Yes, it can be mundane, repetitive and sometimes I end up with pole bruises, aching muscles and an intolerance for drunk men, but I use the stage as a platform to explore my own desires, and this assumption that what we do at work and the pleasure we experience from it isn’t ‘real’ must be problematised. My vagina will tell you otherwise.

At the same time, websites that purport to depict ‘real’ or ‘redefined beauty’, often seem to be just as conventionalised as the mainstream genres they criticise. ‘Alternative’ nude modelling site Suicide Girls gives calculated instructions on their website about the kinds of photos, make-up and aesthetic sets they accept: ‘tasteful’, ‘picture perfect’ shoots with ‘a little bit of face powder and mascara and freshly dyed hair’, but specifically not ‘cheap wig[s]’, ‘top hats’, ‘stripper shoes’, ‘food’ or things that look ‘cheesy’, ‘gross’ or ‘creepy’.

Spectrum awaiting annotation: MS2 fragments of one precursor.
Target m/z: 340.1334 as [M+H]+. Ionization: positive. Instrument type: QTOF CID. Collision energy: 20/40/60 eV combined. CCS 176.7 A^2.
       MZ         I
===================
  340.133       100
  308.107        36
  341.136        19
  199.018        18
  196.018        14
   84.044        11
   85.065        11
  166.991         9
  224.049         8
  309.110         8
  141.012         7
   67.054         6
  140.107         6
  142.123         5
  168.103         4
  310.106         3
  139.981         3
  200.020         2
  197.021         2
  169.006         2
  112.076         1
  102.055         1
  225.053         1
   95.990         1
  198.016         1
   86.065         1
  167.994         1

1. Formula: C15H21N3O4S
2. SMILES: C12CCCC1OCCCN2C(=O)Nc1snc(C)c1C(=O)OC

Similarly, the ‘girl next door’ look of the Australian all-female explicit adult site Abby Winters represents an alternative to glamour photography, featuring make-up-less, ‘amateur’ adult models – but models are still required to cover up hair re-growth, remove piercings, and not have any scratches, marks or mosquito bites for the shoot in order to appear ‘healthy’.

Other sites I’ve shot for speak about the importance of models representing their ‘own’ sexuality, but then go on to qualify: “We might get you to tone down the eye make up a bit”, “Maybe don’t talk about politics”, “Lesbians don’t really use double-enders do they?” One company asked me repeatedly to stop wearing frills.

In doing so, these sites produce bodies of a particular class, size and appropriate femininity, which are marketed as ‘real’, but which are equally constructed, conventionalised and cultivated. This fear of replicating ‘cheesy’, ‘predictable’ mainstream porn means that depictions of ‘real’ sexuality are often similarly clichéd, albeit with a different set of aesthetics.